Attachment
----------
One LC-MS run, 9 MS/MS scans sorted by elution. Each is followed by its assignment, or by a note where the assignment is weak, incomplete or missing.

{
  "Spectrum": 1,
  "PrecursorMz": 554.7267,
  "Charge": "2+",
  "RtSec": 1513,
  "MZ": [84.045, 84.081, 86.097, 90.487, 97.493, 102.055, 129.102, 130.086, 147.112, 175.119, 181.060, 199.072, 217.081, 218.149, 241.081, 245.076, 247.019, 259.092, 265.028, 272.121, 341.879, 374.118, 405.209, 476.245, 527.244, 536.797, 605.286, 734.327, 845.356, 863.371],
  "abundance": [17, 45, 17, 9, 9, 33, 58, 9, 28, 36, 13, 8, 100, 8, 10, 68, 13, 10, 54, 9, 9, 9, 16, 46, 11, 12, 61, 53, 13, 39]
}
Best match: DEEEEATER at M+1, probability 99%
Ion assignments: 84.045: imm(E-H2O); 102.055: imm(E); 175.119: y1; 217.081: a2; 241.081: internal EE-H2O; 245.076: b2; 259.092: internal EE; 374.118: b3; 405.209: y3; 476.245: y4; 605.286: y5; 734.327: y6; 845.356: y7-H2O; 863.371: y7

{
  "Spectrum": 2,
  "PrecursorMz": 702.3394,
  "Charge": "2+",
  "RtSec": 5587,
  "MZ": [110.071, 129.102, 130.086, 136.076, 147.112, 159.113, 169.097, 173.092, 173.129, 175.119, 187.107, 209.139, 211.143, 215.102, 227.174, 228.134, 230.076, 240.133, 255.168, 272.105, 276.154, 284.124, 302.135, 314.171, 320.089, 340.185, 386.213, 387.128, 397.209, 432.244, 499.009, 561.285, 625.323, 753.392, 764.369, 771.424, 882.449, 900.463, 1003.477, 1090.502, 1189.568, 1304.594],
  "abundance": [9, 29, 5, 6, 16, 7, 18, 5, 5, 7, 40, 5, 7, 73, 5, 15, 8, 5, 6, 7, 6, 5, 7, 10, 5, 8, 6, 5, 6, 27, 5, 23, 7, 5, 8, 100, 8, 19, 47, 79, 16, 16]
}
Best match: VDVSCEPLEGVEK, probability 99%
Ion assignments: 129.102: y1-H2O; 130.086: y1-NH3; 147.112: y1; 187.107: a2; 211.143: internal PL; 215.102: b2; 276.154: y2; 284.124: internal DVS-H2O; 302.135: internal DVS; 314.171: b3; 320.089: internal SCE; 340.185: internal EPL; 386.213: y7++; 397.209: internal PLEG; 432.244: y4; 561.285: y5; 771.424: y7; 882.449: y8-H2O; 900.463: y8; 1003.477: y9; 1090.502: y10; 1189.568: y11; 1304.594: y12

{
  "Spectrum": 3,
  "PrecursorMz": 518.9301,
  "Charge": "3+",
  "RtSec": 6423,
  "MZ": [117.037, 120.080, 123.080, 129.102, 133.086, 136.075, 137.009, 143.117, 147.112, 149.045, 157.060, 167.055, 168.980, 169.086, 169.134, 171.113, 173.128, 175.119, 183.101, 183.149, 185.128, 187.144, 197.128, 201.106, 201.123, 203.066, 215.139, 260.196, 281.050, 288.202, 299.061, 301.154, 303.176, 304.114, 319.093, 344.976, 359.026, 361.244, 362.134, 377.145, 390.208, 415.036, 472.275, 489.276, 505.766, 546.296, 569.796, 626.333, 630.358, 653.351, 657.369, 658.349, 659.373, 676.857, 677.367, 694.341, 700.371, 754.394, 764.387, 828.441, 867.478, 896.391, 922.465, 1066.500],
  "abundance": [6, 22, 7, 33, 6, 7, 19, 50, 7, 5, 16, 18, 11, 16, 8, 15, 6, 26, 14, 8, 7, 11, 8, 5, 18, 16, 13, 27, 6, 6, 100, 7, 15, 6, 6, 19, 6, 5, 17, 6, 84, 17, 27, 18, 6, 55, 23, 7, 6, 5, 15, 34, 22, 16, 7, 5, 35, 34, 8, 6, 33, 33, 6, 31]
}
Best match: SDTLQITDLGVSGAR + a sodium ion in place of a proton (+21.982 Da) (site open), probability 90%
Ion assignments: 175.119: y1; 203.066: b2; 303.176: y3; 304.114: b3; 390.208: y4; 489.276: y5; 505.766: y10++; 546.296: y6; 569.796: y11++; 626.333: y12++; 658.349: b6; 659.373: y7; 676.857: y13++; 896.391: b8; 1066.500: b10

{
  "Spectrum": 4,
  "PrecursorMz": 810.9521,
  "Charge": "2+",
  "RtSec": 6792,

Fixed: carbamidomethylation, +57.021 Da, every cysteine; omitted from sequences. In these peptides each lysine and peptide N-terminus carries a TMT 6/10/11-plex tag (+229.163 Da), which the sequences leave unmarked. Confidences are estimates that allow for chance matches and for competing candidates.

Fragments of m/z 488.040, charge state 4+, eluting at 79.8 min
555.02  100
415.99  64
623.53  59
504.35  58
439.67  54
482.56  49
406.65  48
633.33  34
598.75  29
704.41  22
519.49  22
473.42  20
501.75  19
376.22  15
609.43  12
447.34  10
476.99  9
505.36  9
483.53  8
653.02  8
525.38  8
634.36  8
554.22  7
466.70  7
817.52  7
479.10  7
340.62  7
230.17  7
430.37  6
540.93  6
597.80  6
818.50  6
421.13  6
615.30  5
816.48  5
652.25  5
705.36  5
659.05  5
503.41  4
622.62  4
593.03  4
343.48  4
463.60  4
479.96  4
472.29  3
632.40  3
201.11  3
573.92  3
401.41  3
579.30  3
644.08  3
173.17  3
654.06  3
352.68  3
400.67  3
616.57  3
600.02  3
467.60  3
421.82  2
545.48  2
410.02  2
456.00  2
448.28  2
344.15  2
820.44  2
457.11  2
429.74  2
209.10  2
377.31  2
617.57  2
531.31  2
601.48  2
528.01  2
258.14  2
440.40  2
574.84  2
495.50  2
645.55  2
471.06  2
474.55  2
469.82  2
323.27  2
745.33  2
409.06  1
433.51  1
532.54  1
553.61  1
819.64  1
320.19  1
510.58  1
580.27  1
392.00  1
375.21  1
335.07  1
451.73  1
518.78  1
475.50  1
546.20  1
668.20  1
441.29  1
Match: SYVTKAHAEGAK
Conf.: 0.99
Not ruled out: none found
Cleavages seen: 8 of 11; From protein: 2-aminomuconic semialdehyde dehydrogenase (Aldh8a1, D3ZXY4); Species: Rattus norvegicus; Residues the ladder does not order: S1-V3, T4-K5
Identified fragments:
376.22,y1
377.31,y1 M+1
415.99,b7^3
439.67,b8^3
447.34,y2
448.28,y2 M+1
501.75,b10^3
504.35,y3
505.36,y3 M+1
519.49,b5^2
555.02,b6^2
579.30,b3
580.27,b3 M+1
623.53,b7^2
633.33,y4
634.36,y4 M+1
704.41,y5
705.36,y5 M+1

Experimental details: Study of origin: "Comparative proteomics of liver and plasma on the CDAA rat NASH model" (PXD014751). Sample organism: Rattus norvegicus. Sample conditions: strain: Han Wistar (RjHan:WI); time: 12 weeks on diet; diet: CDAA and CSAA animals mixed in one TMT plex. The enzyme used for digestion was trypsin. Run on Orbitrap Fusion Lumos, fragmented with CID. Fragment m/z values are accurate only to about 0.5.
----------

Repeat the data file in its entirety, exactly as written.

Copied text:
One LC-MS run, 9 MS/MS scans sorted by elution. Each is followed by its assignment, or by a note where the assignment is weak, incomplete or missing.

{
  "Spectrum": 1,
  "PrecursorMz": 554.7267,
  "Charge": "2+",
  "RtSec": 1513,
  "MZ": [84.045, 84.081, 86.097, 90.487, 97.493, 102.055, 129.102, 130.086, 147.112, 175.119, 181.060, 199.072, 217.081, 218.149, 241.081, 245.076, 247.019, 259.092, 265.028, 272.121, 341.879, 374.118, 405.209, 476.245, 527.244, 536.797, 605.286, 734.327, 845.356, 863.371],
  "abundance": [17, 45, 17, 9, 9, 33, 58, 9, 28, 36, 13, 8, 100, 8, 10, 68, 13, 10, 54, 9, 9, 9, 16, 46, 11, 12, 61, 53, 13, 39]
}
Best match: DEEEEATER at M+1, probability 99%
Ion assignments: 84.045: imm(E-H2O); 102.055: imm(E); 175.119: y1; 217.081: a2; 241.081: internal EE-H2O; 245.076: b2; 259.092: internal EE; 374.118: b3; 405.209: y3; 476.245: y4; 605.286: y5; 734.327: y6; 845.356: y7-H2O; 863.371: y7

{
  "Spectrum": 2,
  "PrecursorMz": 702.3394,
  "Charge": "2+",
  "RtSec": 5587,
  "MZ": [110.071, 129.102, 130.086, 136.076, 147.112, 159.113, 169.097, 173.092, 173.129, 175.119, 187.107, 209.139, 211.143, 215.102, 227.174, 228.134, 230.076, 240.133, 255.168, 272.105, 276.154, 284.124, 302.135, 314.171, 320.089, 340.185, 386.213, 387.128, 397.209, 432.244, 499.009, 561.285, 625.323, 753.392, 764.369, 771.424, 882.449, 900.463, 1003.477, 1090.502, 1189.568, 1304.594],
  "abundance": [9, 29, 5, 6, 16, 7, 18, 5, 5, 7, 40, 5, 7, 73, 5, 15, 8, 5, 6, 7, 6, 5, 7, 10, 5, 8, 6, 5, 6, 27, 5, 23, 7, 5, 8, 100, 8, 19, 47, 79, 16, 16]
}
Best match: VDVSCEPLEGVEK, probability 99%
Ion assignments: 129.102: y1-H2O; 130.086: y1-NH3; 147.112: y1; 187.107: a2; 211.143: internal PL; 215.102: b2; 276.154: y2; 284.124: internal DVS-H2O; 302.135: internal DVS; 314.171: b3; 320.089: internal SCE; 340.185: internal EPL; 386.213: y7++; 397.209: internal PLEG; 432.244: y4; 561.285: y5; 771.424: y7; 882.449: y8-H2O; 900.463: y8; 1003.477: y9; 1090.502: y10; 1189.568: y11; 1304.594: y12

{
  "Spectrum": 3,
  "PrecursorMz": 518.9301,
  "Charge": "3+",
  "RtSec": 6423,
  "MZ": [117.037, 120.080, 123.080, 129.102, 133.086, 136.075, 137.009, 143.117, 147.112, 149.045, 157.060, 167.055, 168.980, 169.086, 169.134, 171.113, 173.128, 175.119, 183.101, 183.149, 185.128, 187.144, 197.128, 201.106, 201.123, 203.066, 215.139, 260.196, 281.050, 288.202, 299.061, 301.154, 303.176, 304.114, 319.093, 344.976, 359.026, 361.244, 362.134, 377.145, 390.208, 415.036, 472.275, 489.276, 505.766, 546.296, 569.796, 626.333, 630.358, 653.351, 657.369, 658.349, 659.373, 676.857, 677.367, 694.341, 700.371, 754.394, 764.387, 828.441, 867.478, 896.391, 922.465, 1066.500],
  "abundance": [6, 22, 7, 33, 6, 7, 19, 50, 7, 5, 16, 18, 11, 16, 8, 15, 6, 26, 14, 8, 7, 11, 8, 5, 18, 16, 13, 27, 6, 6, 100, 7, 15, 6, 6, 19, 6, 5, 17, 6, 84, 17, 27, 18, 6, 55, 23, 7, 6, 5, 15, 34, 22, 16, 7, 5, 35, 34, 8, 6, 33, 33, 6, 31]
}
Best match: SDTLQITDLGVSGAR + a sodium ion in place of a proton (+21.982 Da) (site open), probability 90%
Ion assignments: 175.119: y1; 203.066: b2; 303.176: y3; 304.114: b3; 390.208: y4; 489.276: y5; 505.766: y10++; 546.296: y6; 569.796: y11++; 626.333: y12++; 658.349: b6; 659.373: y7; 676.857: y13++; 896.391: b8; 1066.500: b10

{
  "Spectrum": 4,
  "PrecursorMz": 810.9521,
  "Charge": "2+",
  "RtSec": 6792,

Fixed: carbamidomethylation, +57.021 Da, every cysteine; omitted from sequences. In these peptides each lysine and peptide N-terminus carries a TMT 6/10/11-plex tag (+229.163 Da), which the sequences leave unmarked. Confidences are estimates that allow for chance matches and for competing candidates.

Fragments of m/z 488.040, charge state 4+, eluting at 79.8 min
555.02  100
415.99  64
623.53  59
504.35  58
439.67  54
482.56  49
406.65  48
633.33  34
598.75  29
704.41  22
519.49  22
473.42  20
501.75  19
376.22  15
609.43  12
447.34  10
476.99  9
505.36  9
483.53  8
653.02  8
525.38  8
634.36  8
554.22  7
466.70  7
817.52  7
479.10  7
340.62  7
230.17  7
430.37  6
540.93  6
597.80  6
818.50  6
421.13  6
615.30  5
816.48  5
652.25  5
705.36  5
659.05  5
503.41  4
622.62  4
593.03  4
343.48  4
463.60  4
479.96  4
472.29  3
632.40  3
201.11  3
573.92  3
401.41  3
579.30  3
644.08  3
173.17  3
654.06  3
352.68  3
400.67  3
616.57  3
600.02  3
467.60  3
421.82  2
545.48  2
410.02  2
456.00  2
448.28  2
344.15  2
820.44  2
457.11  2
429.74  2
209.10  2
377.31  2
617.57  2
531.31  2
601.48  2
528.01  2
258.14  2
440.40  2
574.84  2
495.50  2
645.55  2
471.06  2
474.55  2
469.82  2
323.27  2
745.33  2
409.06  1
433.51  1
532.54  1
553.61  1
819.64  1
320.19  1
510.58  1
580.27  1
392.00  1
375.21  1
335.07  1
451.73  1
518.78  1
475.50  1
546.20  1
668.20  1
441.29  1
Match: SYVTKAHAEGAK
Conf.: 0.99
Not ruled out: none found
Cleavages seen: 8 of 11; From protein: 2-aminomuconic semialdehyde dehydrogenase (Aldh8a1, D3ZXY4); Species: Rattus norvegicus; Residues the ladder does not order: S1-V3, T4-K5
Identified fragments:
376.22,y1
377.31,y1 M+1
415.99,b7^3
439.67,b8^3
447.34,y2
448.28,y2 M+1
501.75,b10^3
504.35,y3
505.36,y3 M+1
519.49,b5^2
555.02,b6^2
579.30,b3
580.27,b3 M+1
623.53,b7^2
633.33,y4
634.36,y4 M+1
704.41,y5
705.36,y5 M+1

Experimental details: Study of origin: "Comparative proteomics of liver and plasma on the CDAA rat NASH model" (PXD014751). Sample organism: Rattus norvegicus. Sample conditions: strain: Han Wistar (RjHan:WI); time: 12 weeks on diet; diet: CDAA and CSAA animals mixed in one TMT plex. The enzyme used for digestion was trypsin. Run on Orbitrap Fusion Lumos, fragmented with CID. Fragment m/z values are accurate only to about 0.5.